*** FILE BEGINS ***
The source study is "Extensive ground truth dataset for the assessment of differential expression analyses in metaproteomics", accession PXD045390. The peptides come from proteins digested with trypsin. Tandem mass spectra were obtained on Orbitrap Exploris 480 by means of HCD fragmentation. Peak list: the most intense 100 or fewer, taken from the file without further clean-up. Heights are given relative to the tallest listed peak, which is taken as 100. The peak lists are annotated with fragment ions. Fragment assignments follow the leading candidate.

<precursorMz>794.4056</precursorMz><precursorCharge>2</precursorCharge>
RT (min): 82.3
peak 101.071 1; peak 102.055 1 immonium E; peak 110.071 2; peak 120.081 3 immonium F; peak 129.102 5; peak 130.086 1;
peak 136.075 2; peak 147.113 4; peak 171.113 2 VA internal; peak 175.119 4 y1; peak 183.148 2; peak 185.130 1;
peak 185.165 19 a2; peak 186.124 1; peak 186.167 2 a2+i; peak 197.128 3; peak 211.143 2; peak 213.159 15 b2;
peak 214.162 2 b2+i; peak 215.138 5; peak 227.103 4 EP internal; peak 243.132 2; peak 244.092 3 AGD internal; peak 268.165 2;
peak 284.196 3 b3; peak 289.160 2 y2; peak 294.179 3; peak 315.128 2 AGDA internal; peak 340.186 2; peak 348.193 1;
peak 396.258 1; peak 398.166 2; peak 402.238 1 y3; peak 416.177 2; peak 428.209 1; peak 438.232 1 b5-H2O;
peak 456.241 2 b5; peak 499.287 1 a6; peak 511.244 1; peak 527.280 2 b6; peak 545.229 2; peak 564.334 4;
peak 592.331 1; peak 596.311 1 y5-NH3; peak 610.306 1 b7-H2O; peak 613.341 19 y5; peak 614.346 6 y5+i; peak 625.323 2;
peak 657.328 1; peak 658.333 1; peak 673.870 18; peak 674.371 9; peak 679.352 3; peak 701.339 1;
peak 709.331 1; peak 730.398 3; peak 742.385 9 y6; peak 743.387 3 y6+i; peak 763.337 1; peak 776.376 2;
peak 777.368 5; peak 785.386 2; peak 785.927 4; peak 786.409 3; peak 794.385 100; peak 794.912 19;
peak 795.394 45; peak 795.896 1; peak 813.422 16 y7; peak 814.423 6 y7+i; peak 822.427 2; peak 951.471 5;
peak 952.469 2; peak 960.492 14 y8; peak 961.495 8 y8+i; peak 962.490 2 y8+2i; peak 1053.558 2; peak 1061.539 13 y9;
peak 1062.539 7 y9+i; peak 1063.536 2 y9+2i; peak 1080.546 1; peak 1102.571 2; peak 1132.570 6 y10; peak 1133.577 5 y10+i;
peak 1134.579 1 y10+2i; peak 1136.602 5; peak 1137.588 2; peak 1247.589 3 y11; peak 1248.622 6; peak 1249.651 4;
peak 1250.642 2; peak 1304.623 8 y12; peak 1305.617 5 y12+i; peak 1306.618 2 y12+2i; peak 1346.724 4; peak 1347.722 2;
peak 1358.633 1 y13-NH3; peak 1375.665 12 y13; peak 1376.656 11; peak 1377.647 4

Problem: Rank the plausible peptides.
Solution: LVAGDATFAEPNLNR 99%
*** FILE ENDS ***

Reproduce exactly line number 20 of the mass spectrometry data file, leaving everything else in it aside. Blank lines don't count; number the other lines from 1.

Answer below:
peak 1358.633 1 y13-NH3; peak 1375.665 12 y13; peak 1376.656 11; peak 1377.647 4